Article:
If you’re lucky enough to not know what a weever fish is, then it probably means you’ve also had the good fortune to not get stung by one whilst swimming at one of the Island’s many beaches – but just in case you ever do, here’s a handy guide on how to stop the sting!

So firstly, what are weever fish? Weever fish are colourful small creatures who enjoy spending their days in the warm water found in the shallow areas just below the low tide mark. They nestle and hide themselves into the sand to hide from any potential predators and to give them an advantage when finding food. They can be found on many of the Island’s beaches.

Article continues below this advertisement

Unfortunately for us though, hiding in the sand isn’t the only defence mechanism weevers use to protect themselves. Weever fish have a line of spines along their backs which when stood on by an unsuspecting human frolicking in the waves can inject a nasty – and extremely painful – sting into the soft skin on our feet. The sting can be so painful that it can make even the toughest nut crack.

Their sting can cause excruciating and radiating pain, along with nausea and headaches, itching, and swelling. Weever stings are some of the most common incidents that lifeguards and first aiders on beaches have to deal with.

How to avoid getting stung:

After reading the above – or perhaps experiencing it for yourself – you may be wondering how best to avoid getting stung. Whilst there is no particular science to becoming a weever victim, stings only usually happen when a weever is trodden on directly.

Some weever experts recommend shuffling through the water to avoid accidentally putting your foot down on to one of the feisty fish. Sea shoes are also available such as wetsuit shoes/boots, crocs, and jelly shoes which can all protect the soles of feet and avoid any penetration from the spines of a weever.

How to treat a weever sting:

Getting stung by a weever can be one of the most painful experiences (yes, even more so than having your chips stolen by a seagull). It’s important that you begin treating the sting as soon as possible to help stop the pain quickly.

Article continues below this advertisement

The NHS recommends that you ask a lifeguard or a first aider for help in the first instance, but should no-one be available, you should do the following:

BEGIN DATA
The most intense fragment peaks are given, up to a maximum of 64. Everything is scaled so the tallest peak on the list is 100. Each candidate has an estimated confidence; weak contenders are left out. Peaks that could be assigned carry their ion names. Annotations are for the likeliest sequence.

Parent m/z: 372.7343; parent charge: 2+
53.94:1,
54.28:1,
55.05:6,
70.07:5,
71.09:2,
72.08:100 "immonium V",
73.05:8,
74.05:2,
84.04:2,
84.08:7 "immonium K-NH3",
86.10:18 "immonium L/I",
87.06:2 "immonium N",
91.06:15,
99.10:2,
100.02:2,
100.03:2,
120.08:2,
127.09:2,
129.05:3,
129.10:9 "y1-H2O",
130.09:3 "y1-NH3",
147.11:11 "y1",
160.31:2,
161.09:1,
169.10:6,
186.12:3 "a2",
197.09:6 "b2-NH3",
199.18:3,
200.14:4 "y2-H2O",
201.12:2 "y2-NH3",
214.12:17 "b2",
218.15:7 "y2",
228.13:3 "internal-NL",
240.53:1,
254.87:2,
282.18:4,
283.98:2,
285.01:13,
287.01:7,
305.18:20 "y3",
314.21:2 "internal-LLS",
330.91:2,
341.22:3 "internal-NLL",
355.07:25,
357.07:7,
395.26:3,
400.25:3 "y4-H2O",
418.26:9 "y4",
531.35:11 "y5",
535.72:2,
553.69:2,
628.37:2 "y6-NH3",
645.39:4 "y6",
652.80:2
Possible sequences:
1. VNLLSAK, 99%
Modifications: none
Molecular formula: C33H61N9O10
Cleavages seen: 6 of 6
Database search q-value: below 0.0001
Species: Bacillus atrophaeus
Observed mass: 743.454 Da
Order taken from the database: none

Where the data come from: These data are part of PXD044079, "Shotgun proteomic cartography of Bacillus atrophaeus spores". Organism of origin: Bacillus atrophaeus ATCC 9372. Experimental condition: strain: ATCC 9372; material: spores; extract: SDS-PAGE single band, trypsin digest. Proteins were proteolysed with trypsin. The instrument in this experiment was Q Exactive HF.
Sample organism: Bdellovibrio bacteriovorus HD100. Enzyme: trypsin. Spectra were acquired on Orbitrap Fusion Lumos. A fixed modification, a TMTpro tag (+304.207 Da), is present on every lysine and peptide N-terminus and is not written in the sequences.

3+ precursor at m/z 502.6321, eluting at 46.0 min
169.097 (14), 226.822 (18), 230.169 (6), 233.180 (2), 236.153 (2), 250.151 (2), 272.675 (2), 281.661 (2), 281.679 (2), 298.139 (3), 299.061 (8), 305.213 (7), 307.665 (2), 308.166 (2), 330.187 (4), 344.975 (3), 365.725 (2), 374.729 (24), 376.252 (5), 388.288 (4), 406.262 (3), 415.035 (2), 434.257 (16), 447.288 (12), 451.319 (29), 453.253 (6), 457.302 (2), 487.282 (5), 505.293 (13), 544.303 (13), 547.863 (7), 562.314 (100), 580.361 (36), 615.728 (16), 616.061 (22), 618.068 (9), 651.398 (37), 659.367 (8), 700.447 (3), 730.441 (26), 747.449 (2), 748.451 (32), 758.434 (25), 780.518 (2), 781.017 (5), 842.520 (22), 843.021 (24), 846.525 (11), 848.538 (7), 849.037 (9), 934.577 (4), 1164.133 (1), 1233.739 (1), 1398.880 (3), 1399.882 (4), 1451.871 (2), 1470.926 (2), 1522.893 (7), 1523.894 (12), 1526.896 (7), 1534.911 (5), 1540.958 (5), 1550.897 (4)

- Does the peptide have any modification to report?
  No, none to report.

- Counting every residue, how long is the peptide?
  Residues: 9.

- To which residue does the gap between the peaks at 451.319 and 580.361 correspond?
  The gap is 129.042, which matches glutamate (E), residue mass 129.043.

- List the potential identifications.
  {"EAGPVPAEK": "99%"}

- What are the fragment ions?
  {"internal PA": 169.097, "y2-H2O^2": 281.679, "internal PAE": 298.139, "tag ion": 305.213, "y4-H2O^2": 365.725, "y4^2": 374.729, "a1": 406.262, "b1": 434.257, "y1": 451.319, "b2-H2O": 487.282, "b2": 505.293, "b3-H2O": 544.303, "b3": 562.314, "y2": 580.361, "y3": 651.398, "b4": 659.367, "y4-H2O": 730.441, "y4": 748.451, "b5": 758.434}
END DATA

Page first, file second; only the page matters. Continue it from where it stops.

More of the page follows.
• Rinse the affected area with sea water (not fresh water)
  • Remove any spines from the skin using tweezers – or if you don’t have any with you, the edge of a bank card
  • Soak the area in the warmest water you can tolerate for at least 30 minutes, or use hot flannels or towels if you cannot soak it
  • Take over-the-counter painkillers such as paracetamol or ibuprofen

You should avoid:

  • Using vinegar on the wound
  • weeing on the sting (yes, people have done this…)
  • applying ice or cold packs
  • touching spines with bare hands
  • covering or closing the wound

If you experience any of the following, you should 999 or go to the Emergency Department at St Mary’s Hospital.

  • Difficulty breathing
  • Chest pain
  • Fits or seizures
  • Severe swelling around the affected area
  • Severe bleeding
  • Vomiting
  • Light headedness or loss of consciousness

Article continues below this advertisement

The views/opinions expressed in these comments are solely those of the author and do not represent those of Island Echo. House rules on commenting must be followed at all times.
Newest Most Voted
Inline Feedbacks
View all comments
12 days ago

Also should say to people with sting & bite allergies to make sure you carry your epipens! Myself included cause the anaphylaxis comes on real quick from a sting off these little beggers :o(

12 days ago

who takes a bank card when swimming

Reply to  dot
12 days ago

I do, but that might be because I am considerably richer than you.

Babs Hodkin
Babs Hodkin
Reply to  Martin
11 days ago

I’ve got an Aqua Credit Card

Football Betting Site Betway

Join our daily newsletter

News, Traffic & Travel Tweets